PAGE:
Tampa Bay’s Naked Farmer adjusted to the coronavirus and changed its DNA forever

Jordan Johnson set up a ‘farm-to-door’ direct supply chain between farmers and consumers.

click to enlarge NAKED FARMER
Naked Farmer

The novel coronavirus created a lot of changes within the Tampa Bay restaurant community , but it caused one to switch up its entire look.

Naked Farmer founder-owner Jordan Johnson’s initial idea was to open a brick-and-mortar. Those plans came to a halt when recently he pivoted to a digital farmer’s market to combat the effects of the pandemic . He says healthy, fresh foods should be accessible at affordable prices, no matter the circumstances. 

“Working in the food industry, I realized how broken the food system is. I think Naked Farmer is the answer to fixing it,” he explains. 

When food is scarce at some grocery stores, Johnson wants to provide real food with nutritional value to those having issues finding it. He says Naked Farmer sets up a direct supply chain between farmers and consumers while building a better food system one meal at a time. This gives farmers the opportunity to share their harvests outside of canceled markets.

“Our community has access to real food and our farmers don’t have to go out of business. We are providing them with a demand for their harvests at a time when revenue dropped to almost zero,” he says. 

The veggie-forward concept sources food from vendors within a 500-mile radius. Customers can choose from grass-fed beef, free-range chicken, and salmon or select from a list of healthier vegan, vegetarian, and gluten-free alternatives. Until the 1600-square-foot space opens in downtown St. Petersburg, boxes containing meal ingredients and cooking instructions are on sale at the digital farmer’s market, starting at $18 for a vegetable-only box. Johnson says the demand for the boxes is high, so they’ll remain an option once he opens the brick-and-mortar.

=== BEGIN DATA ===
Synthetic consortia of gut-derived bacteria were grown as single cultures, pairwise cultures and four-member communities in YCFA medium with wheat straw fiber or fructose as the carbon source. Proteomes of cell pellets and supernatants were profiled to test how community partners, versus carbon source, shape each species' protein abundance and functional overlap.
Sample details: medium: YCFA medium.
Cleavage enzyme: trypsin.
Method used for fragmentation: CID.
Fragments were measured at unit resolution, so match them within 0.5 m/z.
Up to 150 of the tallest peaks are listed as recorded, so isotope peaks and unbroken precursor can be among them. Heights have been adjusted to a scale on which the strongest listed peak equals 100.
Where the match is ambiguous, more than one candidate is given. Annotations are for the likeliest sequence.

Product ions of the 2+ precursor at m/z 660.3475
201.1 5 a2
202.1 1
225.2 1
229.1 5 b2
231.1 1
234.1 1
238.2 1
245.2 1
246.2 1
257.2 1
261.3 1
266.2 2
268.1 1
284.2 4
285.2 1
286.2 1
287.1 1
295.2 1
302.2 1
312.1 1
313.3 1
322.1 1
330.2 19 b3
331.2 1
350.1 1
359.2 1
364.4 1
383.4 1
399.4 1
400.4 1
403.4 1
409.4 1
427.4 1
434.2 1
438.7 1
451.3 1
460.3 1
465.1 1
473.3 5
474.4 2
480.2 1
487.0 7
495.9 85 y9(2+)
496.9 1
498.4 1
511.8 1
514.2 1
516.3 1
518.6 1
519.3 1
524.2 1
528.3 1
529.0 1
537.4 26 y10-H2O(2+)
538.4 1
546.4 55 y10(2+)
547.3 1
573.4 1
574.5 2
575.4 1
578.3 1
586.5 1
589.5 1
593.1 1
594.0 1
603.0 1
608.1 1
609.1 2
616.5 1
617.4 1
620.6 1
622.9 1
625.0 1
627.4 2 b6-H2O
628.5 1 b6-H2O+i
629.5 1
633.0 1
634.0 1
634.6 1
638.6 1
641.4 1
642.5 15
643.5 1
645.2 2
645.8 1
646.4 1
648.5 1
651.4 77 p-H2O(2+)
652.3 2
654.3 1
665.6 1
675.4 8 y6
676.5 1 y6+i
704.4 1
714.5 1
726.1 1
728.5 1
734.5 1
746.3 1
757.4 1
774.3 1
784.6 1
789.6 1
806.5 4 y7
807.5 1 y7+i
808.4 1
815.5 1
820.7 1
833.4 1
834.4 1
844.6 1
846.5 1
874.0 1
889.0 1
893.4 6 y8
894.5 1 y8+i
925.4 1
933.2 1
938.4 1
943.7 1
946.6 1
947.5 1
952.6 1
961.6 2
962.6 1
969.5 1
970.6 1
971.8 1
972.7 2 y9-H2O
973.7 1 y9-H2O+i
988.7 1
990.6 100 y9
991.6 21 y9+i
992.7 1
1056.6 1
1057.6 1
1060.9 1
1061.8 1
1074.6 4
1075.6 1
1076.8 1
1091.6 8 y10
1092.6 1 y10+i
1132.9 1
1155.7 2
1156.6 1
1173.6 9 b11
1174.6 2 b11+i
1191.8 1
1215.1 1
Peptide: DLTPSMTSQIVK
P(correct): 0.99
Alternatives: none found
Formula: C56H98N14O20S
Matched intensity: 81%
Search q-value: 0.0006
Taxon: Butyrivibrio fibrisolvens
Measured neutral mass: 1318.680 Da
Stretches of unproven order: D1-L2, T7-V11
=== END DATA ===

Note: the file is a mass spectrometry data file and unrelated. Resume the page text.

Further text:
“The boxes are part of the company’s DNA now. With all this down time, people are enjoying becoming home cooks and we love being part of that story,” he says. 

Customers can order the boxes online through Naked Farmer’s website, which says harvests vary on a weekly basis. When placing orders, guests can opt for pickup in person or delivery within a five-mile radius. 

“Some people even pre-order and reserve their boxes for pickup or delivery at a later date,” says Johnson.

Naked Farmer has two pickup locations: its upcoming restaurant location at 200 Central Avenue in St. Petersburg and Holy Hog BBQ’s Downtown Tampa location at 302 E. Kennedy Blvd. UberEats is another option for delivery as well, although Johnson recommends ordering directly from the website. Both locations offer daily pickup and delivery from 9 a.m.-1 p.m.

Johnson plans on officially opening the St. Pete Naked Farmer location mid-April. Due to the pandemic, a grand opening celebration is on hold for now. An announcement about the Tampa location is to be determined. In addition to the healthy foods, wine and local beers are on Johnson’s “fine-fast” lunch-and-dinner-only menu. 

“It’s fine-dining quality food, but served with hustle. The emphasis is around locally-sourced foods from farmers we know,” Johnson explains.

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